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Researchers at Princeton University have detected a unique quantum property of an elusive particle notable for behaving simultaneously like matter and antimatter. The particle, known as the Majorana fermion, is prized by researchers for its potential to open the doors to new quantum computing possibilities.

In the study published this week in the journal Science, the research team described how they enhanced an existing imaging technique, called scanning tunneling microscopy, to capture signals from the Majorana particle at both ends of an atomically thin iron wire stretched on the surface of a crystal of lead. Their method involved detecting a distinctive quantum property known as spin, which has been proposed for transmitting quantum information in circuits that contain the Majorana particle.

"The spin property of Majoranas distinguishes them from other types of quasi-particles that emerge in materials," said Ali Yazdani, Princeton's Class of 1909 Professor of Physics. "The experimental detection of this property provides a unique signature of this exotic particle."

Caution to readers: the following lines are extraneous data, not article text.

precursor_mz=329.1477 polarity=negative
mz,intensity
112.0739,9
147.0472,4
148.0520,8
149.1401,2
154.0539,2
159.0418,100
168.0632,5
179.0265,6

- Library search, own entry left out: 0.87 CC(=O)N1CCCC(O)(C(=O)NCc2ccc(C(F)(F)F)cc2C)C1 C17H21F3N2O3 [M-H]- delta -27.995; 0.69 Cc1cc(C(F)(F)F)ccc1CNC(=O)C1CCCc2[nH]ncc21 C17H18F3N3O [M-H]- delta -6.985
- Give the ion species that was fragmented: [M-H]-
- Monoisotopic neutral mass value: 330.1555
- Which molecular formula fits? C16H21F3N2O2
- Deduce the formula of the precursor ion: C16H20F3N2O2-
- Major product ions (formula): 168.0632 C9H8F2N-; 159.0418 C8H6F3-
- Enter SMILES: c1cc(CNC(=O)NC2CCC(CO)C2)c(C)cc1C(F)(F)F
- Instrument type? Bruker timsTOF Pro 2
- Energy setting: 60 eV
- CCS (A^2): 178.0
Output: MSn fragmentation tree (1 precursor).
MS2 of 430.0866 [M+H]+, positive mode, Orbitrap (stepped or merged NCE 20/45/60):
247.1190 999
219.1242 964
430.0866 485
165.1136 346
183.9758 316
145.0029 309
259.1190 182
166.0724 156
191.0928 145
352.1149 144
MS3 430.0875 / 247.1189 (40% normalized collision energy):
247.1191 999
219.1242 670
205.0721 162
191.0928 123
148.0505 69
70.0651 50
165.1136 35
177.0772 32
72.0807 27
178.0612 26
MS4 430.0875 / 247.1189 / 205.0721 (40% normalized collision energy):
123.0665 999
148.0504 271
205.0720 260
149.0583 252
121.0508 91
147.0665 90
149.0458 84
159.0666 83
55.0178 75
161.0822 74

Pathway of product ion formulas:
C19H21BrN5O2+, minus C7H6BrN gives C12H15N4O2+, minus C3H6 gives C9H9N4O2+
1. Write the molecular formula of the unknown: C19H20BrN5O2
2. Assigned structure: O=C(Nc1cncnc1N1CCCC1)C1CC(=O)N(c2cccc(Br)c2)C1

The finding builds on the team's 2014 discovery, also published in Science, of the Majorana fermion in a single atom-wide chain of iron atoms atop a lead substrate. In that study, the scanning tunneling microscope was used to visualize Majoranas for the first
time, but provided no other measurements of their properties.

"Our aim has been to probe some of the specific quantum properties of Majoranas. Such experiments provide not only further confirmation of their existence in our
chains, but open up possible ways of using them." Yazdani said.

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Category: Science